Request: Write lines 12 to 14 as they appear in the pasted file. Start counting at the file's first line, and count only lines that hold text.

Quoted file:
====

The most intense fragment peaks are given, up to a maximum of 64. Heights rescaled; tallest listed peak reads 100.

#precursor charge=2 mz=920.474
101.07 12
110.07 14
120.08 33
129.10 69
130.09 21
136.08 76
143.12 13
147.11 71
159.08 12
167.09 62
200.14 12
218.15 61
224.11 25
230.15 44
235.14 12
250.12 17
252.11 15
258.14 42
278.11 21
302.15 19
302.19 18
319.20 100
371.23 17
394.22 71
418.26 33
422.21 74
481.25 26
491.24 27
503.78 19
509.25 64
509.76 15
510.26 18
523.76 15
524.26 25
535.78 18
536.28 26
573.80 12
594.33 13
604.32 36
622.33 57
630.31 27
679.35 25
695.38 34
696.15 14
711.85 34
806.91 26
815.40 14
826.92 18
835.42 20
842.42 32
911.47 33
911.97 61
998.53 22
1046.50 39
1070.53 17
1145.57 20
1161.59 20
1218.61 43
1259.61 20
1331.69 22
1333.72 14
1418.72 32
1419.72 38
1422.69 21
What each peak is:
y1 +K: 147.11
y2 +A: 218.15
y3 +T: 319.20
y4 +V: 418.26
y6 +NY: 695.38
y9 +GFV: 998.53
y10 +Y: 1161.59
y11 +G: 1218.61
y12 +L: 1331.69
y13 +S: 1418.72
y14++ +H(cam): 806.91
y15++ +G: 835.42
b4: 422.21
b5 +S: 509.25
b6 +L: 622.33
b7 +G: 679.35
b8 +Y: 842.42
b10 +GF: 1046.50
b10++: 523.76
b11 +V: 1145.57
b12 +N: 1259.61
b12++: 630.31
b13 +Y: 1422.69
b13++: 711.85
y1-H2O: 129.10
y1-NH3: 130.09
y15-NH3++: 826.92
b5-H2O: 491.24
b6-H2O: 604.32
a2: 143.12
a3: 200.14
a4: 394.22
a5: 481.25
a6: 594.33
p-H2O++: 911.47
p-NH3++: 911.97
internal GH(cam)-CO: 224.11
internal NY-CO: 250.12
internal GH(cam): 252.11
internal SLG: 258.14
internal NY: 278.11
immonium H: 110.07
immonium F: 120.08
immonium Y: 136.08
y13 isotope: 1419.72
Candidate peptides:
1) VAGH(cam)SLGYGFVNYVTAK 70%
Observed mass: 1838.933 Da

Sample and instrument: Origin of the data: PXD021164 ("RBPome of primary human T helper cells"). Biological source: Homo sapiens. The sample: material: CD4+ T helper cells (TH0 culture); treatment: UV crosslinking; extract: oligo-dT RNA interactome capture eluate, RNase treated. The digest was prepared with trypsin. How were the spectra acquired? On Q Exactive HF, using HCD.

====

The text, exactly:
167.09 62
200.14 12
218.15 61